The News Desk is a collection of news, notes and breaking items affecting the Fredericksburg community.
Power crews making progress, but outages persist
BY CATHY JETT
THE FREE LANCE-STAR
Power company crews and contractors continued to make steady progress Sunday in restoring service to customers whose electricity was knocked out by Friday’s powerful storm.
But the sweltering wait could continue for several more days for many without power.
Dominion Virginia Power said it expects to return power to 80 to 85 percent of its affected customers by Tuesday night, 90 to 95 percent by Thursday night and 100 percent by next Sunday, said spokesman Karl Neddenien.
Dominion has repaired damage to all of its major transmission lines and is focused on restoring power to public safety customers, including hospitals and 911 centers.
One of its contractors was waiting for a tree-removal team to clear away several downed trees at noon Sunday so it could replace a snapped utility pole and restore power to the line leading to Stafford Hospital. The hospital has been using backup generators since the storm, which caused the utility’s largest non-hurricane-related outage.
“We’re looking at a four-hour job,” said Charlie Borders, foreman of an eight-man crew from Diversified Services. “We should have the power back by 4 o’clock.”
Dominion called in utility workers from 13 states and Quebec, Canada, to help its crews make repairs. By Sunday afternoon, power had been restored to more than half of its customers. There were 1,960 homes and businesses in Fredericksburg that still did not have power by early Sunday evening.
Rappahannock Electric Cooperative brought in contract crews and additional linemen from less-affected areas of Virginia, as well as Mississippi, Georgia, North Carolina and Maryland. As of 6:30 p.m. Sunday, it had restored power to 70 percent of its customers. Locally, most of REC’s customers still without electricity are in Orange and Culpeper counties.
“The cooperative expects to have power restored to most of its members by the end of the week,” said David F. Koogler, REC’s vice president of customer services. “It may take longer to complete repairs in more heavily damaged areas. Be assured that our efforts will not stop until everyone has service.”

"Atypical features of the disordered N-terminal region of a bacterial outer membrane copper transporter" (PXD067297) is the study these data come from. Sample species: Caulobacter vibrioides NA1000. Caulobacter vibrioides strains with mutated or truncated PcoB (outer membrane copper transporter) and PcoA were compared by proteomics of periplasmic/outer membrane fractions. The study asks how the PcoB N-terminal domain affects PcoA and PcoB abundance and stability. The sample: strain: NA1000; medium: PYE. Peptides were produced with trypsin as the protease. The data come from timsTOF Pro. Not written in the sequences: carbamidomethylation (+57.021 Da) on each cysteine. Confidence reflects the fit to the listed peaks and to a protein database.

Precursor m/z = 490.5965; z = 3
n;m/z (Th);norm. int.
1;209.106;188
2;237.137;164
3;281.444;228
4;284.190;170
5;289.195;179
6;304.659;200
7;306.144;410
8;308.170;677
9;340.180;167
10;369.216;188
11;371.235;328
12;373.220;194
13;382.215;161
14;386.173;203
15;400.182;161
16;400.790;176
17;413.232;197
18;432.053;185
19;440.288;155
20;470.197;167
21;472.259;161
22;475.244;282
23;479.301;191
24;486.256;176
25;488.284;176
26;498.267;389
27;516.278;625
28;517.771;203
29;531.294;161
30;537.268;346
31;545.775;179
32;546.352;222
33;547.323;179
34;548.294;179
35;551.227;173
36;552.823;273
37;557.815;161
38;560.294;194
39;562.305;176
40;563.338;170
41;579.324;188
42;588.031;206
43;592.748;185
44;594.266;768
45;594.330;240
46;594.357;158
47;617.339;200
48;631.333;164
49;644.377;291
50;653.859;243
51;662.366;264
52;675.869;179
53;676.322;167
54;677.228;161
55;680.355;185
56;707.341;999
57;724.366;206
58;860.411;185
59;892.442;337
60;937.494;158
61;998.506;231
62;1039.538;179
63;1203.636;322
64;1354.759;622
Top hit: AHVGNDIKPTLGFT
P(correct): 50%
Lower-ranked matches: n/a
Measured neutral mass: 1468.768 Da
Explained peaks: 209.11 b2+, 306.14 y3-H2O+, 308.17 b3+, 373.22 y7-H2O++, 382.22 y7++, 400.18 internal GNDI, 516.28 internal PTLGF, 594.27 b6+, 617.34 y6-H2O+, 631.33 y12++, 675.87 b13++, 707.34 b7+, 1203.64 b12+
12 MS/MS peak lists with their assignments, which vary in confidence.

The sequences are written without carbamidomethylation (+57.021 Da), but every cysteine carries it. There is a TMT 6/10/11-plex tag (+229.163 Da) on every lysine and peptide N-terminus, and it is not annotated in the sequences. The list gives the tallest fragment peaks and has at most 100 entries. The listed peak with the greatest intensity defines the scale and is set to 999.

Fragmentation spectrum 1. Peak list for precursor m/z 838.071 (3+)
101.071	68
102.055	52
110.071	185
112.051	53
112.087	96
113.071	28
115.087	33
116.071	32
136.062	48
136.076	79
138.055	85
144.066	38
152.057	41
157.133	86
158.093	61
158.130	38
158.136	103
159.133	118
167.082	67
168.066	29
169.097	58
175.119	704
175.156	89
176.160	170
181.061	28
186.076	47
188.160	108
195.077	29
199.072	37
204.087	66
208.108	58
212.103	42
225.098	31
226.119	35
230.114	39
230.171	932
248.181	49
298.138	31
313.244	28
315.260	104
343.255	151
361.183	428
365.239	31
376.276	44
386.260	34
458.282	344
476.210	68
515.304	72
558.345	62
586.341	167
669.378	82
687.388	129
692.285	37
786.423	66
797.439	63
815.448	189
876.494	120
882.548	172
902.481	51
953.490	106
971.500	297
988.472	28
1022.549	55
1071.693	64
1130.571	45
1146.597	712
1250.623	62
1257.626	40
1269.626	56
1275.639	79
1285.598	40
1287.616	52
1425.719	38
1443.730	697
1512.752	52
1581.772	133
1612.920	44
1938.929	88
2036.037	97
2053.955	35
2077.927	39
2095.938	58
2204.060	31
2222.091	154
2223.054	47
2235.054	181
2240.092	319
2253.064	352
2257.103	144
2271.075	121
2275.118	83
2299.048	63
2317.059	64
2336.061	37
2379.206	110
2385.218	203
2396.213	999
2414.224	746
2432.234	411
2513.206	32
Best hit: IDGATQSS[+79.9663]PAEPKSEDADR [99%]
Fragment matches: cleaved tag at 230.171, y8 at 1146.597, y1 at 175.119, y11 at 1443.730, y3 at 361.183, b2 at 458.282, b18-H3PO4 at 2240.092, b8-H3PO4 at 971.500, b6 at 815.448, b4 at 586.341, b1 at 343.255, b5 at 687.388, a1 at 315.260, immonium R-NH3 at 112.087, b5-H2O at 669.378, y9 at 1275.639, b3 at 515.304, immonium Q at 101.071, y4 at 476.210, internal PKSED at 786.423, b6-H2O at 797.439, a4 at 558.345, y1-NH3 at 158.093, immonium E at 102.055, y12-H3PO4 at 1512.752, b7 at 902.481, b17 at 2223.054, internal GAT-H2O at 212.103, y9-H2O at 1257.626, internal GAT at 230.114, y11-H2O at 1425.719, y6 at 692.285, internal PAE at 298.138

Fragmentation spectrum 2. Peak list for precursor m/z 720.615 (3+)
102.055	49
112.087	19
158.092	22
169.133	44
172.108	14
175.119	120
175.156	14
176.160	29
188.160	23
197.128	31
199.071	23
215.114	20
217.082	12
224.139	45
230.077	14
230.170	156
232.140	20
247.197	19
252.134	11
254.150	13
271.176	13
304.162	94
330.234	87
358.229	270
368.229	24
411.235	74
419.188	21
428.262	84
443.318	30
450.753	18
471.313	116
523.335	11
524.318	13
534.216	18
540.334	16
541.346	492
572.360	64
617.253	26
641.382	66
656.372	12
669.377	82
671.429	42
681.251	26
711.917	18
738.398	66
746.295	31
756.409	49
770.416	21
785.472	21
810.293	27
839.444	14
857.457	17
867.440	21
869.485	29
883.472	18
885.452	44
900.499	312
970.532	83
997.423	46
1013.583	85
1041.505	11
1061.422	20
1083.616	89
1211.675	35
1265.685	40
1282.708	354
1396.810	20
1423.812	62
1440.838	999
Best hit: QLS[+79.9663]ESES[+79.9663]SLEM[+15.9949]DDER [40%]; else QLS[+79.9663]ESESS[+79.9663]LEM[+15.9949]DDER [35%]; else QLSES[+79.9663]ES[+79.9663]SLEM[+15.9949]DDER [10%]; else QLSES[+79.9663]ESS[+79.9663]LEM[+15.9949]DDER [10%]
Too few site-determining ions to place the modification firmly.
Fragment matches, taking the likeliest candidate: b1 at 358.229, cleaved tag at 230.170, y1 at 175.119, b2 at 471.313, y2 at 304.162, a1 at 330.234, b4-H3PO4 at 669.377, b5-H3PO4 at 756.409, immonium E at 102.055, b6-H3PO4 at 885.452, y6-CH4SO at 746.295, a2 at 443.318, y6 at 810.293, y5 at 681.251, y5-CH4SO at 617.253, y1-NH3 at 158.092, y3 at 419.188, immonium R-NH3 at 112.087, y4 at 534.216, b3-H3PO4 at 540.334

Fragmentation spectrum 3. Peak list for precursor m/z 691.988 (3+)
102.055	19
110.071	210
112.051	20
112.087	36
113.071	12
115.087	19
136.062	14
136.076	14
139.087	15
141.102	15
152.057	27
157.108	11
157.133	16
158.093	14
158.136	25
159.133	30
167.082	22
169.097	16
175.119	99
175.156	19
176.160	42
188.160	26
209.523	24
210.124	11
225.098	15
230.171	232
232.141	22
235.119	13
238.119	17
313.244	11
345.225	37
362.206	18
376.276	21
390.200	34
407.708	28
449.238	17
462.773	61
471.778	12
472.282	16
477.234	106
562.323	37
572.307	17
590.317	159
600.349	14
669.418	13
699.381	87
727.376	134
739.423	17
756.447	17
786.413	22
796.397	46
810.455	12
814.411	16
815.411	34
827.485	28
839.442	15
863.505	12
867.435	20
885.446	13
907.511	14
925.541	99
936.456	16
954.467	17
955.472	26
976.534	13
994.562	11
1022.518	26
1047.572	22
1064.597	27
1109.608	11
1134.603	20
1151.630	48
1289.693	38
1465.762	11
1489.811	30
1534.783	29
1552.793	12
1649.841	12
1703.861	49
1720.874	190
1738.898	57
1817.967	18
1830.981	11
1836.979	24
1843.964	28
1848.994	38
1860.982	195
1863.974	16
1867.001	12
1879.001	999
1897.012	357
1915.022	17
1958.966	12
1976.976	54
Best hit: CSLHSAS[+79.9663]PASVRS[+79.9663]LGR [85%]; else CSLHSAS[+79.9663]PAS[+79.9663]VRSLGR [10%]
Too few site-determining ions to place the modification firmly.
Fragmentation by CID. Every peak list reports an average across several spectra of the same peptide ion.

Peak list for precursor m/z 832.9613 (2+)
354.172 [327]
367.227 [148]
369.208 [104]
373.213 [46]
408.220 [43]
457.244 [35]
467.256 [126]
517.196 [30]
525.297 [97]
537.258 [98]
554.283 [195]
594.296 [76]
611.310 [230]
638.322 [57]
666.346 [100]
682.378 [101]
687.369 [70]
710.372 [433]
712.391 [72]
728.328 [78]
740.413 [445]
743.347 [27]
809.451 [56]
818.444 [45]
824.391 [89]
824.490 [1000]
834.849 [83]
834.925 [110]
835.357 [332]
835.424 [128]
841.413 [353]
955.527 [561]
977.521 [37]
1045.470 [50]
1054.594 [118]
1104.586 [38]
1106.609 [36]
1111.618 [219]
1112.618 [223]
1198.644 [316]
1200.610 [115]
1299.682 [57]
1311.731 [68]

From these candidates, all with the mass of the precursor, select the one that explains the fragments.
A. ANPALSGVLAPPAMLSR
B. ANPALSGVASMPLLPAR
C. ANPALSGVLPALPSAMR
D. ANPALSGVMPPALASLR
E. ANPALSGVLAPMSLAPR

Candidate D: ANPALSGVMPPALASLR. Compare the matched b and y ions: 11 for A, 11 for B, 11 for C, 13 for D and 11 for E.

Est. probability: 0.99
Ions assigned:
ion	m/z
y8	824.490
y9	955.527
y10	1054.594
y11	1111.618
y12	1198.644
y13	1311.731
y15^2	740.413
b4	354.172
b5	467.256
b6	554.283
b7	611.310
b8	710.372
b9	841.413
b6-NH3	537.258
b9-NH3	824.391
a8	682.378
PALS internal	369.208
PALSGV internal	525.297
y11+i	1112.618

Northern Virginia Electric Cooperative, which includes part of Stafford, had restored power to most of its customers by Sunday afternoon. Only 317 Stafford customers were still without power. Northern Neck Electric Cooperative had just three customers who were still without power.
Due to the widespread power outages, the U.S. Office of Personnel Management announced Sunday that federal agencies in Washington will be open Monday, but non-emergency employees have the option of taking unscheduled leave or unscheduled telework. Those eligible must notify their supervisors.
The leave policy is expected to help keep some drivers off the roads and ease a commute that could be difficult in parts of the region because of dark traffic signals.
The “derecho” storm system that blasted through Friday night, packing straight- line winds measured at up to 80 mph, is being blamed for at least seven deaths in Virginia. Virginia State Police spokeswoman Corinne Geller said the state medical examiner has concluded a traffic death Friday night in Montgomery County was storm related.
The other deaths all resulted from falling trees. None were in the Fredericksburg area.
The combination of power outages and extreme heat had many area residents seeking relief—and a bite to eat—at area hotels, restaurants and other places.
Joe Creasey, front desk manager at the Hampton Inn & Suites near Wegmans, said Saturday was the busiest day for the hotel that he’s ever seen.
People were coming in all day long, and he could have filled the Hampton Inn solely with locals who didn’t have power, he said. Once the hotel was filled, he called others to see if he could find rooms for people.
“Every hotel that I called was booked,” Creasey said. “I called beyond Richmond and beyond Baltimore. There was somebody who booked a room in Frederick, Md.”
Restaurants also were busy as people who had no way to fix meals or who were wary of using food that was starting to spoil in their freezer turned to them for dinner. BRAVO! Cucina Italiana in The Village at Towne Centre at Spotsylvania Towne Centre was packed early Saturday evening, but the crowds began tapering off as power was restored to more and more homes, said manager Aaron Decker.
Downed trees and the loss of power helped create long lines at area landfills.
Trucks and cars filled with limbs, debris and spoiled food stretched for almost a half-mile early Sunday afternoon at the Rappahannock Regional Landfill in Stafford. The landfill stayed open an additional two hours, until 5 p.m., to handle the demand.
The combination of a triple-digit heat index and no power still managed to catch up with some people. All three local hospitals reported a rise in heat-related complaints over the weekend.